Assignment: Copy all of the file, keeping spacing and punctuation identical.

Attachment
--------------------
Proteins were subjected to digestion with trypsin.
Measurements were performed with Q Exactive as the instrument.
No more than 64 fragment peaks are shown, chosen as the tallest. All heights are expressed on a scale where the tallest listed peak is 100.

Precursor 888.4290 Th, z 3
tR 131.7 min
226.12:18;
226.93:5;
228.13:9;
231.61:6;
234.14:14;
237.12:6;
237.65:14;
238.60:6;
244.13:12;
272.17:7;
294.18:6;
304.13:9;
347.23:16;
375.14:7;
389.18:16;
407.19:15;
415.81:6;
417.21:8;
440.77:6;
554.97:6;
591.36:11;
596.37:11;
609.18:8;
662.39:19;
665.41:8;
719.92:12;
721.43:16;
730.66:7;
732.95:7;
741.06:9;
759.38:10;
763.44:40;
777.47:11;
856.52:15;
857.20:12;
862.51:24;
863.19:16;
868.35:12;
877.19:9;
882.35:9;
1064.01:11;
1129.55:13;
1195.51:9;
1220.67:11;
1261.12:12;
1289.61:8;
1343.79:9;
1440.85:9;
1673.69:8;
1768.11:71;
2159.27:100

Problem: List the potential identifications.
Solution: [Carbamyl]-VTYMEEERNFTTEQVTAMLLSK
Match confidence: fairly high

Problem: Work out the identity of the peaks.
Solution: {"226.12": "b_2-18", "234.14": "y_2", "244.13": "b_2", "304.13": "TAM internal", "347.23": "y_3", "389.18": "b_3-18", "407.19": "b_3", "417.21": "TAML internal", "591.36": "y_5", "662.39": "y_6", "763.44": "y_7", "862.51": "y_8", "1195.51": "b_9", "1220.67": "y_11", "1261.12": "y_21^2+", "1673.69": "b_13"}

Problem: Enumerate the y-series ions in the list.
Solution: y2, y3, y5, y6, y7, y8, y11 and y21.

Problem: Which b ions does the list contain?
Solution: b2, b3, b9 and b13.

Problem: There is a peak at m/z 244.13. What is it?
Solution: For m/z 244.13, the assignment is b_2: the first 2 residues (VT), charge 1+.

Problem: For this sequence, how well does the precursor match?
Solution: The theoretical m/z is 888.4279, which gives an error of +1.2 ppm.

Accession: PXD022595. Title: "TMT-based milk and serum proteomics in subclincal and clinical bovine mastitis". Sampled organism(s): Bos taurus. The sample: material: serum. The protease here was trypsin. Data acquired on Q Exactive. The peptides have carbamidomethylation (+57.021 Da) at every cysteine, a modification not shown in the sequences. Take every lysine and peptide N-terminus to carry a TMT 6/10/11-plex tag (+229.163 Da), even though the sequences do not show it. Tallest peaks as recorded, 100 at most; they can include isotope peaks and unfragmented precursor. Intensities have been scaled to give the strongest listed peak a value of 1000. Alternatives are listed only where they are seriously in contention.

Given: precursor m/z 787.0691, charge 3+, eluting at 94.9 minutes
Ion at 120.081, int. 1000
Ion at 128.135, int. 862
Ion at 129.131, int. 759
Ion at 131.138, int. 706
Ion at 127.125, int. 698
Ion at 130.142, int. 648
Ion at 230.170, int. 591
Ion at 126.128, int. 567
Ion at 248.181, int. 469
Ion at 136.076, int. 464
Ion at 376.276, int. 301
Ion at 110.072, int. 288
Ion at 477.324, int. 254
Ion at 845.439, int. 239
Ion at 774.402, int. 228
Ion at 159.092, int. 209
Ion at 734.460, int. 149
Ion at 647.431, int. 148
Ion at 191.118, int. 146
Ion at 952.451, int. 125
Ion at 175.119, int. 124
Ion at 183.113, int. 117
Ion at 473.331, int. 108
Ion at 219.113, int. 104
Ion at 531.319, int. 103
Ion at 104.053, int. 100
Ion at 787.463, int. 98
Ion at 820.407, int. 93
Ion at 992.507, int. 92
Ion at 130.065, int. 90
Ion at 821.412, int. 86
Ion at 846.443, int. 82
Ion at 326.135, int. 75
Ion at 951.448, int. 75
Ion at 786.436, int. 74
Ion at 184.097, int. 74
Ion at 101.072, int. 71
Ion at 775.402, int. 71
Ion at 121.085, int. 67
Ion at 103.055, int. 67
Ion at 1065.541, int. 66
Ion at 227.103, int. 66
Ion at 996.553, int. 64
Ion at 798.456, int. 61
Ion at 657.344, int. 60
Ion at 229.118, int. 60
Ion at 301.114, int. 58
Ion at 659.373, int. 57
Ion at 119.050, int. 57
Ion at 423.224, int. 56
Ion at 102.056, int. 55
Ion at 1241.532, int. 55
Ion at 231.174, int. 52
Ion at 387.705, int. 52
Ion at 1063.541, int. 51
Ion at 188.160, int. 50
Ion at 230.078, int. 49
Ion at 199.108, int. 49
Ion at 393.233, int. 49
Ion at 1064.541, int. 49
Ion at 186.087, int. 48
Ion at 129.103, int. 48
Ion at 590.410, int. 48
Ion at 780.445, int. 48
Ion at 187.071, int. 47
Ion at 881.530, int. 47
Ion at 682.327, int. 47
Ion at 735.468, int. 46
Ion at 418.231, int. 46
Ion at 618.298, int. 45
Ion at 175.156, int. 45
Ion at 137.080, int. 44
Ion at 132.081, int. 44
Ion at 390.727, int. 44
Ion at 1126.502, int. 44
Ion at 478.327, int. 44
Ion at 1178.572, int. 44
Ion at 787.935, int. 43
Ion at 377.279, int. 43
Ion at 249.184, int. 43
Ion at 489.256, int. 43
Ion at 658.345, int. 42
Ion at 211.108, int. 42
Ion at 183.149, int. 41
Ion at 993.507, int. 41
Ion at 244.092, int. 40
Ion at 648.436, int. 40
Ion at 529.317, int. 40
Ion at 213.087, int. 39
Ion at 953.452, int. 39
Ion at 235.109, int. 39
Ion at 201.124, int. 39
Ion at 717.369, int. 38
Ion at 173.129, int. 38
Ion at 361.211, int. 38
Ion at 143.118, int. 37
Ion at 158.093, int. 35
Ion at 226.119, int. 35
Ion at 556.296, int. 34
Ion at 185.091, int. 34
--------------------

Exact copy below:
Proteins were subjected to digestion with trypsin.
Measurements were performed with Q Exactive as the instrument.
No more than 64 fragment peaks are shown, chosen as the tallest. All heights are expressed on a scale where the tallest listed peak is 100.

Precursor 888.4290 Th, z 3
tR 131.7 min
226.12:18;
226.93:5;
228.13:9;
231.61:6;
234.14:14;
237.12:6;
237.65:14;
238.60:6;
244.13:12;
272.17:7;
294.18:6;
304.13:9;
347.23:16;
375.14:7;
389.18:16;
407.19:15;
415.81:6;
417.21:8;
440.77:6;
554.97:6;
591.36:11;
596.37:11;
609.18:8;
662.39:19;
665.41:8;
719.92:12;
721.43:16;
730.66:7;
732.95:7;
741.06:9;
759.38:10;
763.44:40;
777.47:11;
856.52:15;
857.20:12;
862.51:24;
863.19:16;
868.35:12;
877.19:9;
882.35:9;
1064.01:11;
1129.55:13;
1195.51:9;
1220.67:11;
1261.12:12;
1289.61:8;
1343.79:9;
1440.85:9;
1673.69:8;
1768.11:71;
2159.27:100

Problem: List the potential identifications.
Solution: [Carbamyl]-VTYMEEERNFTTEQVTAMLLSK
Match confidence: fairly high

Problem: Work out the identity of the peaks.
Solution: {"226.12": "b_2-18", "234.14": "y_2", "244.13": "b_2", "304.13": "TAM internal", "347.23": "y_3", "389.18": "b_3-18", "407.19": "b_3", "417.21": "TAML internal", "591.36": "y_5", "662.39": "y_6", "763.44": "y_7", "862.51": "y_8", "1195.51": "b_9", "1220.67": "y_11", "1261.12": "y_21^2+", "1673.69": "b_13"}

Problem: Enumerate the y-series ions in the list.
Solution: y2, y3, y5, y6, y7, y8, y11 and y21.

Problem: Which b ions does the list contain?
Solution: b2, b3, b9 and b13.

Problem: There is a peak at m/z 244.13. What is it?
Solution: For m/z 244.13, the assignment is b_2: the first 2 residues (VT), charge 1+.

Problem: For this sequence, how well does the precursor match?
Solution: The theoretical m/z is 888.4279, which gives an error of +1.2 ppm.

Accession: PXD022595. Title: "TMT-based milk and serum proteomics in subclincal and clinical bovine mastitis". Sampled organism(s): Bos taurus. The sample: material: serum. The protease here was trypsin. Data acquired on Q Exactive. The peptides have carbamidomethylation (+57.021 Da) at every cysteine, a modification not shown in the sequences. Take every lysine and peptide N-terminus to carry a TMT 6/10/11-plex tag (+229.163 Da), even though the sequences do not show it. Tallest peaks as recorded, 100 at most; they can include isotope peaks and unfragmented precursor. Intensities have been scaled to give the strongest listed peak a value of 1000. Alternatives are listed only where they are seriously in contention.

Given: precursor m/z 787.0691, charge 3+, eluting at 94.9 minutes
Ion at 120.081, int. 1000
Ion at 128.135, int. 862
Ion at 129.131, int. 759
Ion at 131.138, int. 706
Ion at 127.125, int. 698
Ion at 130.142, int. 648
Ion at 230.170, int. 591
Ion at 126.128, int. 567
Ion at 248.181, int. 469
Ion at 136.076, int. 464
Ion at 376.276, int. 301
Ion at 110.072, int. 288
Ion at 477.324, int. 254
Ion at 845.439, int. 239
Ion at 774.402, int. 228
Ion at 159.092, int. 209
Ion at 734.460, int. 149
Ion at 647.431, int. 148
Ion at 191.118, int. 146
Ion at 952.451, int. 125
Ion at 175.119, int. 124
Ion at 183.113, int. 117
Ion at 473.331, int. 108
Ion at 219.113, int. 104
Ion at 531.319, int. 103
Ion at 104.053, int. 100
Ion at 787.463, int. 98
Ion at 820.407, int. 93
Ion at 992.507, int. 92
Ion at 130.065, int. 90
Ion at 821.412, int. 86
Ion at 846.443, int. 82
Ion at 326.135, int. 75
Ion at 951.448, int. 75
Ion at 786.436, int. 74
Ion at 184.097, int. 74
Ion at 101.072, int. 71
Ion at 775.402, int. 71
Ion at 121.085, int. 67
Ion at 103.055, int. 67
Ion at 1065.541, int. 66
Ion at 227.103, int. 66
Ion at 996.553, int. 64
Ion at 798.456, int. 61
Ion at 657.344, int. 60
Ion at 229.118, int. 60
Ion at 301.114, int. 58
Ion at 659.373, int. 57
Ion at 119.050, int. 57
Ion at 423.224, int. 56
Ion at 102.056, int. 55
Ion at 1241.532, int. 55
Ion at 231.174, int. 52
Ion at 387.705, int. 52
Ion at 1063.541, int. 51
Ion at 188.160, int. 50
Ion at 230.078, int. 49
Ion at 199.108, int. 49
Ion at 393.233, int. 49
Ion at 1064.541, int. 49
Ion at 186.087, int. 48
Ion at 129.103, int. 48
Ion at 590.410, int. 48
Ion at 780.445, int. 48
Ion at 187.071, int. 47
Ion at 881.530, int. 47
Ion at 682.327, int. 47
Ion at 735.468, int. 46
Ion at 418.231, int. 46
Ion at 618.298, int. 45
Ion at 175.156, int. 45
Ion at 137.080, int. 44
Ion at 132.081, int. 44
Ion at 390.727, int. 44
Ion at 1126.502, int. 44
Ion at 478.327, int. 44
Ion at 1178.572, int. 44
Ion at 787.935, int. 43
Ion at 377.279, int. 43
Ion at 249.184, int. 43
Ion at 489.256, int. 43
Ion at 658.345, int. 42
Ion at 211.108, int. 42
Ion at 183.149, int. 41
Ion at 993.507, int. 41
Ion at 244.092, int. 40
Ion at 648.436, int. 40
Ion at 529.317, int. 40
Ion at 213.087, int. 39
Ion at 953.452, int. 39
Ion at 235.109, int. 39
Ion at 201.124, int. 39
Ion at 717.369, int. 38
Ion at 173.129, int. 38
Ion at 361.211, int. 38
Ion at 143.118, int. 37
Ion at 158.093, int. 35
Ion at 226.119, int. 35
Ion at 556.296, int. 34
Ion at 185.091, int. 34